It’s all around you: digital images. They’re on the web. They’re in your magazines. They’re in your movies, killin ur d00dz.
But one place they absolutely are not is in the photos produced by the awesome folks who make up the Ann Arbor Area Crappy Camera Club (A3C3).
This past weekend, my lovely photog wife and I ventured over to the Ann Arbor Recycling Center to visit with the Crappy Camera Club cadre and have a look at some of their best photos at a show they called “Cheap Shots II – Recycled and Reloaded”.
“Cheap Shots II – Recycled and Reloaded” show announcement
Here’s how they describe the event:
A new, green-friendly photographic exhibit will feature work by local photographers at the Re-Art Gallery, located at the Recycle/Reuse Center, 2420 South Industrial Hwy., Ann Arbor.
Cheapshots II (even the name is recycled) will feature the work of members of the Ann Arbor Area Crappy Camera Club (A3C3), as they show what one can do with film cameras that are hand-me-downs, thrift shop gems, plastic wonders from Recycle Ann Arbor, and metal-bodied misfits saved from the jaws of oblivion.
It’s no secret that A3C3 members have long been using film cameras while being surrounded by howling digital winds. Their mission, to keep silver-based photography alive, has become a calm island of creative anachronism, as they strive to produce meaningful imagery using what many people consider to be camera cast-offs.
Their tools represent reclaimed photographic gadgetry, and their images, housed in reclaimed frames and glass, will be viewable at the Re-Art Gallery, from January 4-31, 2010.
The cameras used range from little things that are the size of a pack of cigarettes all the way up to some larger, boxier models that require a tripod. Most of them have been patched up, some of them an amalgam of several cameras, parts cadged from one or more to restore another to life.
Ironically, more than one of the members has a day job in the digital realm building websites, taking digital photos, etc. Yet these shuttergbugs clearly embrace the constraints and challenges posed by using crappy cameras to create wonderful photographic compositions. Denied the ability to adjust colors and hues and saturation in Photoshop and other digital imaging software, their photos rely on a blend of smart composition and clever photographic techniques with a dash of luck and serendipity thrown in. One photographer, for example, got her best results by combining her crappy camera with film that was expired for juuu-uuust the right amount of time.
Some of the finer examples of their efforts were on display at the Recycling Center on Sunday.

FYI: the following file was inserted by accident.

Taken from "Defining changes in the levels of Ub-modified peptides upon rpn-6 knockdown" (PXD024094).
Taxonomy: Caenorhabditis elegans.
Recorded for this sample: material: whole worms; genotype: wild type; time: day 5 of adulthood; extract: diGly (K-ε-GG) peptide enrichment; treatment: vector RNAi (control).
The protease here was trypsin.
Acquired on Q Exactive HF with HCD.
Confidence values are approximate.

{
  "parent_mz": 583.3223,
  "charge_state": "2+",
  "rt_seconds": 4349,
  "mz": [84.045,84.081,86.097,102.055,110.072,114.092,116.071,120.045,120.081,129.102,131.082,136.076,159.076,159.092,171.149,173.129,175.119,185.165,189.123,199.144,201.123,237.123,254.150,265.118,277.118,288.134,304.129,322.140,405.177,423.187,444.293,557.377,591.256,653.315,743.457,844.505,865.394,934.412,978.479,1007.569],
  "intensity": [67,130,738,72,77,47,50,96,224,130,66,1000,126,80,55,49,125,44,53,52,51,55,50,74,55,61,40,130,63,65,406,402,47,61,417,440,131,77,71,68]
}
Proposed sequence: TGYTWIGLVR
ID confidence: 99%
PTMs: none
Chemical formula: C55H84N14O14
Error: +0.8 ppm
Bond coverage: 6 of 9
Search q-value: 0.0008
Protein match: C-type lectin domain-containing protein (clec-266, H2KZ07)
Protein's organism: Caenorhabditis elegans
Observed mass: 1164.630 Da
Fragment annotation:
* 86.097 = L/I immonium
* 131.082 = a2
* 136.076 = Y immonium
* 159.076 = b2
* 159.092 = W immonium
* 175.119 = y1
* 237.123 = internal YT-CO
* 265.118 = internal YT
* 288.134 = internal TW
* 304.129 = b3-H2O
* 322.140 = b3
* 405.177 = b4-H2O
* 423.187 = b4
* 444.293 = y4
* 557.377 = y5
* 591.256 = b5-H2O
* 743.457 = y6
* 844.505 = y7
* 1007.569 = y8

“Child of the Corn” by Roy Schmidt – Click the image for more of Roy’s work
The show was set up like most photographic exhibits you’ve seen. Photos mounted in mattes and frames displayed on plain white walls. Small informational tags accompanied each photo along with information about each artist and the equipment and technique he or she used to compose the images. But even in creating the display the crappy camera photographers were inventive. The frames were either recycled or made from “Urban Wood“, wood sawn locally from trees felled around the Ann Arbor area.
Cheap Shots II – Recycled and Reloaded [photo by Mark O’Brien]
Here’s a bit more about the Crappy Camera Club:
The Ann Arbor Area Crappy Camera Club is a democratically based group of photographers who share some common interests. They are all using silver halide photography to make images. This means using film to express their various views of the world. The crappy camera moniker refers to cameras that to others may seem outmoded or obsolete. Devices such as old box cameras, toy cameras, Polaroid cameras, pinhole and zone plate cameras are a few examples.
Many are into alternative processes such as cross-processing film, various printing methods like lith printing, salt printing and others which can be discovered and rediscovered. Some really enjoy using outdated film and paper just to see what whacked images they can get out of them. It’s always a surprise. These people get a thrill out of this kind of thing. The group is open to creating new images with simple equipment and methods but the key is having good times.
All in all an amazingly cool show by some amazingly cool photographers. In the spirit of the event, my wife, Anne C. Savage, took along her “Pop Cam” camera, a truly crappy camera, to take some shots (click on the images to open them bigger in a new window):
Photo by Anne C. Savage
And here are some of the crappy camera photographers themselves in a photo taken with my iPhone. I’m pretty sure that’s ironic but I’m still trying to figure how.
The Crappy Camera Club!
Check out the Crappy Camera Club’s members page HERE. Perusing their photography pages is time very, very well-spent.
I’m just sayin’…